[R] Hotelling T-Squared vs Two-Factor Anova

Peter Dalgaard p.dalgaard at biostat.ku.dk
Sun Apr 15 10:20:53 CEST 2007

Sean Scanlan wrote:
> Hi,
> I am a graduate student at Stanford University and I have a general
> statistics question.  What exactly is the difference between doing a
> two-factor repeated measures ANOVA and a Hotelling T-squared test for
> a paired comparison of mean vectors?
> Given:
> Anova: repeated measures on both factors, 1st factor = two different
> treatments, 2nd factor = 4 time points, where you are measuring the
> blood pressure at each of the time points.
> Hotelling T^2: You look at the difference in the 4x1 vector of blood
> pressure measurements for the two different treatments, where the four
> rows in the vector are the four time points.
> I am mainly interested in the main effects of the two treatments.  Can
> someone please explain if there would be a difference in the two
> methods or any advantage in using one over the other?
In a few words (the full story takes a small book), the difference is in 
the assumptions, and in the hypothesis being tested. In the most common 
incarnation, T^2 tests for *any* difference in the means, whereas ANOVA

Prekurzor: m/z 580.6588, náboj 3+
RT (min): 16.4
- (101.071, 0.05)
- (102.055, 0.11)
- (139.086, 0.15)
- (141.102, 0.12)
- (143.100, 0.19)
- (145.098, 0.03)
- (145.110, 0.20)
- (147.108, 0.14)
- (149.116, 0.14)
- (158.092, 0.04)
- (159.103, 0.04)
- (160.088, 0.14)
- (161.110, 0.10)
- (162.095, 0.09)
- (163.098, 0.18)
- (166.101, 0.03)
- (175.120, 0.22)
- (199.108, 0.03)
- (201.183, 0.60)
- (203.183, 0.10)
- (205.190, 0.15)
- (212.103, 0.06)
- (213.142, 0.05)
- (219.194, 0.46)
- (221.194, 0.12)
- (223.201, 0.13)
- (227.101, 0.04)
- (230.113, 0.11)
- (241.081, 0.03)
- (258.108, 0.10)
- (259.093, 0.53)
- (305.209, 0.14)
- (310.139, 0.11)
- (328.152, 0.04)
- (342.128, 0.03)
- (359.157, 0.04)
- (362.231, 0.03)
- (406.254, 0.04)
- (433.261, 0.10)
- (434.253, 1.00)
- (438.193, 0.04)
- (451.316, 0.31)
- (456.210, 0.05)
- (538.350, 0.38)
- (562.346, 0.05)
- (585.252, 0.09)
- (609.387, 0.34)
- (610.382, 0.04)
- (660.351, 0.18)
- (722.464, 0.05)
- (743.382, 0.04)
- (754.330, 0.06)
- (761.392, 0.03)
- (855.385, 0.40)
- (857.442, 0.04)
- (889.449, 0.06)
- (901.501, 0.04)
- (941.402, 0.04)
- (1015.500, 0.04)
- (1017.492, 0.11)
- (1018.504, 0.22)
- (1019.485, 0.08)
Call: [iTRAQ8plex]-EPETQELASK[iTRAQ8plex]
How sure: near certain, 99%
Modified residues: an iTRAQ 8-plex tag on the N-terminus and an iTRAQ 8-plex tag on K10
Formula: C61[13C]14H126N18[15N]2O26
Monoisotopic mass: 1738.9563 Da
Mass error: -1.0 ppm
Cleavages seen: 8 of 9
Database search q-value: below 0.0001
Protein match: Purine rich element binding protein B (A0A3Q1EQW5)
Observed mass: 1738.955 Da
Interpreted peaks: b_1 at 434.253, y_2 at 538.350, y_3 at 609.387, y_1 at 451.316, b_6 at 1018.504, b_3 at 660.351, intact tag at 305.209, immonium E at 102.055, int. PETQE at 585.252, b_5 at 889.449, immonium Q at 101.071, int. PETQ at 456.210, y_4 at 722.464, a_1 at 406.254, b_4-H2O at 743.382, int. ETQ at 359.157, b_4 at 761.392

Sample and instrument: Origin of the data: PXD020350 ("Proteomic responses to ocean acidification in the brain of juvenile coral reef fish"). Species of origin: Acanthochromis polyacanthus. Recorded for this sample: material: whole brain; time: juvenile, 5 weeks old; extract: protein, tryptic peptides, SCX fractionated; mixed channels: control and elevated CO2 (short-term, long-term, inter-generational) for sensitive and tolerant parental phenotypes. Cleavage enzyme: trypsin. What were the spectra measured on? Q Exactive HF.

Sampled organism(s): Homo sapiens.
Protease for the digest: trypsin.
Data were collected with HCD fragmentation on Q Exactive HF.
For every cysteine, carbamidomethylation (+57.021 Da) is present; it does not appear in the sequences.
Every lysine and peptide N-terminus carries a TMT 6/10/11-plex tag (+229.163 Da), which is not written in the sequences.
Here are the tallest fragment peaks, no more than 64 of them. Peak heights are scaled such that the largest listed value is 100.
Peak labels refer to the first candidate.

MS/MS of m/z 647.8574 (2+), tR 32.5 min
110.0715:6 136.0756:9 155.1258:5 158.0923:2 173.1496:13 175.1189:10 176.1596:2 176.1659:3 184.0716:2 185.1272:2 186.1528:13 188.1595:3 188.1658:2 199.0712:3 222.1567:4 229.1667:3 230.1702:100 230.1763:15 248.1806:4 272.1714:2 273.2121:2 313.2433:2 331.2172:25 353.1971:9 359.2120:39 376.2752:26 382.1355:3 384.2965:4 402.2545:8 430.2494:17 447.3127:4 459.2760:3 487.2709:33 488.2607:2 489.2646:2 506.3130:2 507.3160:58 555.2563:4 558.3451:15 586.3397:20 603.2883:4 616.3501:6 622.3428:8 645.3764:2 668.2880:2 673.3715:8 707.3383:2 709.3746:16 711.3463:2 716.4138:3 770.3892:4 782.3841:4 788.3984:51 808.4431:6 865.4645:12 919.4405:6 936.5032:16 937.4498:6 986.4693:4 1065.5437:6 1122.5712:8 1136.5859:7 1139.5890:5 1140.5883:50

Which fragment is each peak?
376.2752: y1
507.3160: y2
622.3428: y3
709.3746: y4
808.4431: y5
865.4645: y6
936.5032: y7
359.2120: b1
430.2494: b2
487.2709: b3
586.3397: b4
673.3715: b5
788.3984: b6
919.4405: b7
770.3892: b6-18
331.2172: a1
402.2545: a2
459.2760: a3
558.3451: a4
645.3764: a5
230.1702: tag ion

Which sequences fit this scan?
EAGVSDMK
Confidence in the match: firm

removes the average before comparing the shapes of the time course. If 
you look at intra-individual differences (e.g. x2-x1, x3-x2, x4-x3, but 
other choices are equivalent), then T^2 on these three variables will 
test the same hypothesis about the means. The remaining difference is 
then that ANOVA assumes a particular pattern of the covariance matrix, 
whereas T^2 allows a general covariance structure. In particular, T^2 
applies even when your response variables are not of the same quantity, 
say if you had simultaneous measurements of heart rate and blood pressure.

The standard assumption for ANOVA is "compound symmetry" (one value on 
the diagonal, another off-diagonal), which can be weakened to 
"sphericity" (covariance of differences behave as they would under 
comp.symm.). On closer inspection, sphericity actually means that the 
covariance matrix for differences is proportional to a known matrix.

Since T^2 has more parameters to estimate it will have less power if 
both methods are applicable. Even if the assumptions are not quite 
right, procedure based on the ANOVA F may still be stronger, but this 
requires correction terms to be applied (these are known as 
Greenhouse-Geisser and Huynh-Feldt epsilons).
> Thanks,
> Sean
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